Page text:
The sweat might be dripping down my neck and my bare ankles burning from all of the hops and nettle I stepped through to reach the river’s sand-and-pebble shore, but, in this summer’s heat, I am happy. I find the greatest peace at the most extreme of temperatures. At 20 below and 100 above, all but the hardiest of creatures are still and quiet, and, whether muffled in layers of clothing or in waves of heat, I feel alone and at home.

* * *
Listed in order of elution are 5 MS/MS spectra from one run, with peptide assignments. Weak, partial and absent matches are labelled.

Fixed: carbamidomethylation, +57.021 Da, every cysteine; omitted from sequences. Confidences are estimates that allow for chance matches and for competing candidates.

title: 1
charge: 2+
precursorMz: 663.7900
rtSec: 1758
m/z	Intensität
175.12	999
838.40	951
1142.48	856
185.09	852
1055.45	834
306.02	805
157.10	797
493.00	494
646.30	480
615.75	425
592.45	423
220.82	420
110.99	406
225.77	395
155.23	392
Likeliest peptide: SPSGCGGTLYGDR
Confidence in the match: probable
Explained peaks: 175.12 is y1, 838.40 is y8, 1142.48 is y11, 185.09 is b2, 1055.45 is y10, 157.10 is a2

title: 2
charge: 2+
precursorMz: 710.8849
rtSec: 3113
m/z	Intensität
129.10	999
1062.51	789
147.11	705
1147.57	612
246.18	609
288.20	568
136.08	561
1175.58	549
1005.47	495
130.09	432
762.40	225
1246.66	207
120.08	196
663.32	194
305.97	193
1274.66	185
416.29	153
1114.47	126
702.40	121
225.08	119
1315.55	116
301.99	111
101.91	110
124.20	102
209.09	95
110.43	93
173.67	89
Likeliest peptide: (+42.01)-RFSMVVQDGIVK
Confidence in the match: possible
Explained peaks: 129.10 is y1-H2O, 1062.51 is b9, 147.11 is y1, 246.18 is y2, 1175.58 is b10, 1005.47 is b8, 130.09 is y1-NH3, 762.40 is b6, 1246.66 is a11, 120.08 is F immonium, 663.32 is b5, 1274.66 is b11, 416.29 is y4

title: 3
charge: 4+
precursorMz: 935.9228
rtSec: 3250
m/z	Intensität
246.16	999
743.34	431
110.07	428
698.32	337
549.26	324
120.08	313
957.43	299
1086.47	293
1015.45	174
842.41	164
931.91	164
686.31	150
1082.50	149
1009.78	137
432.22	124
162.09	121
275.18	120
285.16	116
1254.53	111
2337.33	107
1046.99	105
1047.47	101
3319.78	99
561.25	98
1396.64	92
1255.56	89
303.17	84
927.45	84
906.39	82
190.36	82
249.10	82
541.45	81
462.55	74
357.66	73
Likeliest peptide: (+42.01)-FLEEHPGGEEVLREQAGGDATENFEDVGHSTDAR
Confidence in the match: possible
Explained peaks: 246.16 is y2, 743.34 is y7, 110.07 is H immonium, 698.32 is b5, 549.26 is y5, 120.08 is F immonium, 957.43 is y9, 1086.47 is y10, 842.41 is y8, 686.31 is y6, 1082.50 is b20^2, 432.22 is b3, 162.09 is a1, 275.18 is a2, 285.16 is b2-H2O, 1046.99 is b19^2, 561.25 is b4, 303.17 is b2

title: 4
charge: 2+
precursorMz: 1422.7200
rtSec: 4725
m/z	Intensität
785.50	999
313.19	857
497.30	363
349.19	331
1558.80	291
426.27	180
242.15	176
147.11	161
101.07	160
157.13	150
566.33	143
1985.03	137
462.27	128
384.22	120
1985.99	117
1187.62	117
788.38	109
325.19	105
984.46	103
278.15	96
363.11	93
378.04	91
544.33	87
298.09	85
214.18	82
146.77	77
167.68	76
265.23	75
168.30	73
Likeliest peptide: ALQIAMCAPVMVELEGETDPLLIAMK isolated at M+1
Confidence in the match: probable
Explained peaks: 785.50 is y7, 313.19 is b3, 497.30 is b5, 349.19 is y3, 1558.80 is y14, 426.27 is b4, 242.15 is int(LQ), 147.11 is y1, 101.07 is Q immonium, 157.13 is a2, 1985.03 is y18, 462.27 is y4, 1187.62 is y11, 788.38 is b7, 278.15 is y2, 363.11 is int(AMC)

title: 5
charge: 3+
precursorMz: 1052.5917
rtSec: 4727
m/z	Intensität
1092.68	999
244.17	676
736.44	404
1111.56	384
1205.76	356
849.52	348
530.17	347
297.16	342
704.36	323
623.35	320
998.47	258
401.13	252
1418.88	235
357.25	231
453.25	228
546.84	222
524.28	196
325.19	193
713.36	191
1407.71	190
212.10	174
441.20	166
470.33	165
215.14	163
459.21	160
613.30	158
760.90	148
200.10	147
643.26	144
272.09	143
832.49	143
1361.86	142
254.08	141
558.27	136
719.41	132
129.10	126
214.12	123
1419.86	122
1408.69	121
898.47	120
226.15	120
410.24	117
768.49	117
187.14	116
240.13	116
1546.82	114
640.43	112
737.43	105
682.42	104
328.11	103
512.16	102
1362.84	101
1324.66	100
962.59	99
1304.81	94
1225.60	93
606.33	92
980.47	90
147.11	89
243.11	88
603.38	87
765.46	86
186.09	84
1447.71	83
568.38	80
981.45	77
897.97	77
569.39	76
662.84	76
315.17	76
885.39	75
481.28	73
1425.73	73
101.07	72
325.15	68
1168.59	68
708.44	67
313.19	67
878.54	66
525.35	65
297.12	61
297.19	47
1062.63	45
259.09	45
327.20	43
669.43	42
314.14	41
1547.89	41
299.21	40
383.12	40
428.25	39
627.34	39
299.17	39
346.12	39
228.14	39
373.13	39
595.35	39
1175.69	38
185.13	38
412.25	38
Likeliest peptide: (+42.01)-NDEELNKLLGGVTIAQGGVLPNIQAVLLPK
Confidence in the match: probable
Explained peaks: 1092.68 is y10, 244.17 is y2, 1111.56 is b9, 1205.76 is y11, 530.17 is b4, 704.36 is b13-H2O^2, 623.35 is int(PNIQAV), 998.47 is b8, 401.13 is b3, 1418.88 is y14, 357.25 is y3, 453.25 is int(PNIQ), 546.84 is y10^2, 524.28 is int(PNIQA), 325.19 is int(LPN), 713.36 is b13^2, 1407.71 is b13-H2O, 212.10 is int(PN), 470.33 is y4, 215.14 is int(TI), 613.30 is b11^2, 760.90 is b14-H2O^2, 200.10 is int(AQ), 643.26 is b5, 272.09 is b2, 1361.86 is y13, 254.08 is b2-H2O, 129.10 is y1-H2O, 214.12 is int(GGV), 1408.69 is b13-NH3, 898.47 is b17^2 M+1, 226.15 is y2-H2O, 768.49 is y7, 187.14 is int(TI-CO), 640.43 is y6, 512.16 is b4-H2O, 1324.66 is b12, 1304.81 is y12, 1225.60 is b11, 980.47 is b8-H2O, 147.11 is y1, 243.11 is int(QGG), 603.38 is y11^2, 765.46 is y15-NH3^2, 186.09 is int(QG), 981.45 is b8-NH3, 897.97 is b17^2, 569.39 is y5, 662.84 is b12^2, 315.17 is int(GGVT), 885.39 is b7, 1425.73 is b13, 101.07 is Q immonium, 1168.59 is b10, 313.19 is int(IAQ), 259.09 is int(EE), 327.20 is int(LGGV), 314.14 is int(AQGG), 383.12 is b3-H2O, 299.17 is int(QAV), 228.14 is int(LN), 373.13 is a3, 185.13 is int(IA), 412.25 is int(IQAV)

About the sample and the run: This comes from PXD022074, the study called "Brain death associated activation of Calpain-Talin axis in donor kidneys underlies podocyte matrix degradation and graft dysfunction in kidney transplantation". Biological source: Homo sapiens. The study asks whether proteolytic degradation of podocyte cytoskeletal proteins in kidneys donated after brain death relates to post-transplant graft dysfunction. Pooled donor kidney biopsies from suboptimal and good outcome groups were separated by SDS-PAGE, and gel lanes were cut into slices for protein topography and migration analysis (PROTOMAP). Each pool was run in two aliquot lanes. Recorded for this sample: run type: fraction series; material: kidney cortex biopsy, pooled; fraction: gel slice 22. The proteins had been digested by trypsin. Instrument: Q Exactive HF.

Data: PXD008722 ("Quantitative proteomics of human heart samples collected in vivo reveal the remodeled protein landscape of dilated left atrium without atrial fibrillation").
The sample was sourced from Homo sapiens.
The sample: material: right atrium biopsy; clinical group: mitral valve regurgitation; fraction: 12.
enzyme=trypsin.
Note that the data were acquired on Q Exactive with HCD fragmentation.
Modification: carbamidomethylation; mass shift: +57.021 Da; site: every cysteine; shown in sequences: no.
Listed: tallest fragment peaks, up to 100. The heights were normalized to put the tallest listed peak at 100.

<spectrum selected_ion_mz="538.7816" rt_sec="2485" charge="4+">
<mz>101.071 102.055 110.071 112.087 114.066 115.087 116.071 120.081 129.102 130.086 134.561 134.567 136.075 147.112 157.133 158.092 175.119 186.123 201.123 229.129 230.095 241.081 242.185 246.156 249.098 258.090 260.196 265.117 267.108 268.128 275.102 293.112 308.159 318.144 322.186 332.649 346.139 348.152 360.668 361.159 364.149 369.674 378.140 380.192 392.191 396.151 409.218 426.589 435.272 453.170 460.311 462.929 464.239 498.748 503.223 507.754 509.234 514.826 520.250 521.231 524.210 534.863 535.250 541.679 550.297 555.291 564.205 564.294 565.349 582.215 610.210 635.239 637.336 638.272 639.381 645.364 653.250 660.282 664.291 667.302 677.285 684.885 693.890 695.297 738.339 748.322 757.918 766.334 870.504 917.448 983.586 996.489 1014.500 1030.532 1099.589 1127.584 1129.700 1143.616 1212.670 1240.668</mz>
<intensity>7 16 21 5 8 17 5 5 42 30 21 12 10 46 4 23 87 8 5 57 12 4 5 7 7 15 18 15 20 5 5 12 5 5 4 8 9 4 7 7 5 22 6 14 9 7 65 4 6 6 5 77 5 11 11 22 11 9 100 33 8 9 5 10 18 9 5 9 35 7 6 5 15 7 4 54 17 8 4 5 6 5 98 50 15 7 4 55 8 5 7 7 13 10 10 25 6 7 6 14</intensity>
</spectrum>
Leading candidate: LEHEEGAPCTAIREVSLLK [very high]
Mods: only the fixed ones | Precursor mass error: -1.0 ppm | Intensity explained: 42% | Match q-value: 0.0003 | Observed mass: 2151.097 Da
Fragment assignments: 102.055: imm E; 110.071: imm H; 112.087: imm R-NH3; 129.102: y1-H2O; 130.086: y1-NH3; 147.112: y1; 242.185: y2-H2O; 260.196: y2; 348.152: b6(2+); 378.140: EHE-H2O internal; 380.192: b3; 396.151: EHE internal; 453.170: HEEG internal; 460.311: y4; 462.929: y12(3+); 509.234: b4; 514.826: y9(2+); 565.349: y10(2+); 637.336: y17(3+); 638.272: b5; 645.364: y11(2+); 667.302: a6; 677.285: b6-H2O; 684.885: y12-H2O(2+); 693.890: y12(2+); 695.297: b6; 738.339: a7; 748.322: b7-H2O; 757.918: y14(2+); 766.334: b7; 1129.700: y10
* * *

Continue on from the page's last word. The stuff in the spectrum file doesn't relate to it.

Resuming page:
Unless, of course, it is a long Sunday afternoon, and droves of pool-less, beach-less citizens suddenly appear. As much as I like my peace, it is good to be reminded how very much I am part of a larger community. My boys play in the water with the children they meet, even if they and their families only speak Spanish. Kayaking hipsters wave hello to us. “Country” folk share fishing stories. Bored teenagers of every shape and size and color appear in motley groups, trying to escape the watchful eyes of adults. (They look a little annoyed when they see me, but my dog wins them over). The river, so imperfect, is so very American.